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THE FEMALE ALCHEMIST


Nevertheless neither is the man without the woman, neither the woman without the man, in the Lord. For as the woman is of the man, even so is the man also by the woman; but all things of god. (NewT:1 Corinthians 11:11-12)


In the mists of the the early Middle Ages, a second alchemist, a woman, played a great part comparable to that of the alchemist Hermes Trismegistos. Her name was Maria. Many very early codices refer to the Jewess Maria. Quotations from her works are to be found in the earliest writers on alchemy. Her views are treated as expert and exemplary.

It is no less difficult to establish the epoch in which Maria the Jewess lived than that of Hermes Trismegistos. Some writers call her Miriam, the sister of Moses. Others regard her as a contemporary of the Jewish alchemist, Theophilus, who writes of the "beautiful stone, pleasing to God," the stone that leads to the solution of the great mystery. But the period of Theophilus is just as little known as that of Maria, so this is of no help. All we know of the teachings of Maria--some call her Maria Prophetissa--is that she had no knowledge of the philosophy of Democritus. She may have lived before his time, or some hundred of years later, at the time of Aristotle. His philosophical system--the formation of the world out of the four elements of fire, earth, air, and water--harmonize better with Maria's alchemistic ideas.

In these, old Chaldean learning is mixed with the ideas of Aristotle into a secret alchemistic doctrine confined to the Jewish sages and scholars. In her teachings, Miriam gives the instruction, "Thou shalt not touch the Stone of the Sages, for thou art not of the seed of Abraham."

The old Chaldean theory was that the metals were compuands of sulfur and quicksilver; it was based on the observation that sulfur was released in the treament of most ores. It was extended by the teaching of Aristotle, who had added to the four elements of Empedocles (fire, water, air and earth) a fifth, the eather (or ether), the spiritual quintessence.

Sulphur was regarded as an expression of the fiery element. Maria took it as the basis of her principal processes. This sulphur was referred to in a mysterious phrases, as a stone that is not a stone, a stone so common that everyone sees it but nobody notices it. And Maria the Jewess wrote that God had revealed to her the method of roasting copper with sulphur in order to produce gold. Sulphur was produced from realgar, disulphide of arsenic, which was found in the gold mines. It was considered only reasonable that the use of such initial products must have gold as the final product.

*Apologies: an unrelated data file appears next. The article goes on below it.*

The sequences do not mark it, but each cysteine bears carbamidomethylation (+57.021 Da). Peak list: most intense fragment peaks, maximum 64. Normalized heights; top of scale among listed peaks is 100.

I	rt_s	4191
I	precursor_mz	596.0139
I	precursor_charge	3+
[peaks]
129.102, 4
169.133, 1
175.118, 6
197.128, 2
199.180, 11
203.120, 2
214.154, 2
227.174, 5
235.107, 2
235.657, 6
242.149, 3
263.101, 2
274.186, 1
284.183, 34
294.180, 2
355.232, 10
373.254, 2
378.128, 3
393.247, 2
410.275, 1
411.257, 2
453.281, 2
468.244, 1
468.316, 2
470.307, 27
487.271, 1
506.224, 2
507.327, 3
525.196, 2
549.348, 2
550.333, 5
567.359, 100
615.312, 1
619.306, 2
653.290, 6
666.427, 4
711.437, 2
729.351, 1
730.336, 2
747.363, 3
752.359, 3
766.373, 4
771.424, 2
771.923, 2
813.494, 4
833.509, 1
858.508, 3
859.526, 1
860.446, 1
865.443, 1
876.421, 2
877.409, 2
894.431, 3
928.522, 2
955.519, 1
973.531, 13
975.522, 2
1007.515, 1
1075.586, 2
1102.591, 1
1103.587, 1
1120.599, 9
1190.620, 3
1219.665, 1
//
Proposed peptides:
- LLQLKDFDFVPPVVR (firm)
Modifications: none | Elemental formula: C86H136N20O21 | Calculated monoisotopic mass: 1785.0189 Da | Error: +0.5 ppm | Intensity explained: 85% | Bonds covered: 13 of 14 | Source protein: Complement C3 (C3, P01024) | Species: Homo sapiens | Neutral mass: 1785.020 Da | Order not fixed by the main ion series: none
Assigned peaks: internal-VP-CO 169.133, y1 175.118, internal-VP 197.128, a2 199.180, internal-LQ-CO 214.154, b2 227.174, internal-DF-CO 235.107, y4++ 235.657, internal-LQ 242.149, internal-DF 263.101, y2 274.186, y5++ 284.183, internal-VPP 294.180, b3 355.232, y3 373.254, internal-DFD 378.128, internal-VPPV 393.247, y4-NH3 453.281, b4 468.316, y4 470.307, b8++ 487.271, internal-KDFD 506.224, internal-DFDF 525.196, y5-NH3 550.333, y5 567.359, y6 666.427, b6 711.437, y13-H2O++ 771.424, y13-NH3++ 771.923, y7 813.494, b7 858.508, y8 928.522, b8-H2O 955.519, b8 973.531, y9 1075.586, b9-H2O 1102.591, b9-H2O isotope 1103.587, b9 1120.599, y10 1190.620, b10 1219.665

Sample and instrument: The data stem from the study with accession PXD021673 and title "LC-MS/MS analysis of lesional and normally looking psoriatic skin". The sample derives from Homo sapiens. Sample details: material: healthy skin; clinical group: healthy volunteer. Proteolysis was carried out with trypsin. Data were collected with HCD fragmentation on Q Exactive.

Maria amplified Aristotle's quintessence theory: she taught that every substance, every mineral, every ore had a body and a soul. Thus in the distillation of sulphur compounds the sulphur drawn off was called the "soul" and the blackish residue was called the "corpse." These conceptions persisted in alchemy for two thousand years.

[From The Goldmakers, by K. K. Doberer; pages 21 to 22.]

The Goldmakers speak of another female alchemist: "Two miles from Goslar, by the river Lamme, lies another Benedictine abbey that was famous among alchemists. Here one of the finest works in alchemistic literature is said to have been written, the work of the Lord of Lambspringk, with its finely-wrought verses and its allegorical pictures. No lords of Lambspringk, however, are known of, and it has therefore been reasonably concluded that the name was a pseudonym of a noble who had become a monk in this Lower Saxon monastery. But if we dip a little deeper into the old chronicles, we get another surprise. In the Benedictine Abbey of Lambspringk there were no monks, only nuns. Our Lord of Lambspringk, who sang so finely for us of "Alchemy," was not a man at all - he was a nun." (page 80.)

External Link: The Book of Lambspringk.

Some alchemist did their experiments with the help of their wives. It was thought that to achieve the proper balance between all the forces of nature that a woman was needed to balance out the maleness of the alchemist. The female was known as the soror mystica. Nicolas Flamel and his wife Perenelle sought out together the mysteries of alchemy. Though history suggests that Flamel married Perenelle because of her fortune, there is no denying that they enjoyed working together. A would-be alchemist, Michael Sendivogius, married the widow of another alchemist in hopes of discovering his secrets.

External Links: Works of Nicholas Flamel and The Book of Abraham the Jew.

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